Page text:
Researchers from Sanford Burnham Prebys Medical Discovery Institute (SBP) and UC San Diego School of Medicine have found that a medication used to prevent and treat malaria may also be effective for Zika virus. The drug, called chloroquine, has a long history of safe use during pregnancy and is relatively inexpensive and the corresponding results are published in Scientific Reports.
Nowadays a significant global health risk is Zika virus infections. Zika causes mild flu-like symptoms, mostly in adults. In pregnant women, the virus can cause serious birth defects in babies — including microcephaly — a neurological condition in which newborns have unusually small heads and fail to develop properly. There is no treatment or way to reverse the condition.
Alexey Terskikh co-senior author reports, "There is still an urgent need to bolster our preparedness and capacity to respond to the next Zika outbreak." The effect of chloroquine was examined by researchers in human brain organoids and pregnant mice infected with the virus. The drug markedly reduced the amount of Zika virus in maternal blood and neural progenitor cells in the fetal brain, they found.
The chloroquine dosages were received by pregnant mice through drinking water. The doses are equivalent acceptable levels used in humans. Alysson R. Muotri co-senior author of the study explained it to be the first research to study Zika infection in a mouse model that transmits the virus in a way similar to humans.
Until now, researchers used a mouse strain that is deficient in interferon — a signalling protein that heightens anti-viral defences. Those mice actually die from Zika infection, making it difficult to study the natural transmission of the virus from father and mother to fetus and to assess the effect of this transmission on the newborns.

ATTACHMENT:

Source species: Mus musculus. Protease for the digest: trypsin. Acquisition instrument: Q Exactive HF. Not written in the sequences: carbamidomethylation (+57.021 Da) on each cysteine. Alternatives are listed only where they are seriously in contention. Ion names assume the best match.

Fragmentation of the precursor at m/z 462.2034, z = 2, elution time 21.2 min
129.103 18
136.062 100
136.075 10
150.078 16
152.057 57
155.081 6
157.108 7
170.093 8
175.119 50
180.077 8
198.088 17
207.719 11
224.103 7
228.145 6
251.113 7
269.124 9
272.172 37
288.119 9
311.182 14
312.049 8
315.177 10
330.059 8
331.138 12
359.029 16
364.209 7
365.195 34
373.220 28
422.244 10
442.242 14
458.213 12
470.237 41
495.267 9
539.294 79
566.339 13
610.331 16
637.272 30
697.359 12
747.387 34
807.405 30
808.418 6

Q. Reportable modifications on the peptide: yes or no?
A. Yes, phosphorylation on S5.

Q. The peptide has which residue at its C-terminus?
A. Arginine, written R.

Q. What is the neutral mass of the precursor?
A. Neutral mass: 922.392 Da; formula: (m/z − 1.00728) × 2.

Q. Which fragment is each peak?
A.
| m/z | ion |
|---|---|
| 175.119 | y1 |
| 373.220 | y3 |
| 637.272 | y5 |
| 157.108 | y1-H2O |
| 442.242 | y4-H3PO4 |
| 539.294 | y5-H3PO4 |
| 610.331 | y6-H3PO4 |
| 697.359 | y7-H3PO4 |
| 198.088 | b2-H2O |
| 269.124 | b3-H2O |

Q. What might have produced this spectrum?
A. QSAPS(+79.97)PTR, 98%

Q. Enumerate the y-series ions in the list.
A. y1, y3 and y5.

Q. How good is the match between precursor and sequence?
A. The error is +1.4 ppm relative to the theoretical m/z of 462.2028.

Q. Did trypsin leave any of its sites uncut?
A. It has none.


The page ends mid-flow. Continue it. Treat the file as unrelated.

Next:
Terskikh said the way Zika virus infects men; women and babies while in the womb were represented accurately by this mouse model. Although chloroquine did not completely clear Zika from infected mice, it reduced the viral load. This suggests the drug could limit the neurological damage found in newborns infected by the virus.
Chloroquine was added to cooking salt and distributed to the population in endemic areas by the Brazilian health agencies in the 1950s. On a broad scale, this creates an effective way of spreading the anti-malarial drug as a prophylactic. This strategy was known as Pinotti's Method, named after its originator Dr Mario Pinotti. Muotri suggests this might be worth considering this medicated salt program one more time in Brazil.
Terskikh said, "Chloroquine has a long history of successfully treating malaria, and there are no reports of it causing congenital disabilities." Further studies are needed to determine the exact details of drugs work; clinical trials merit the effectiveness against Zika virus in humans.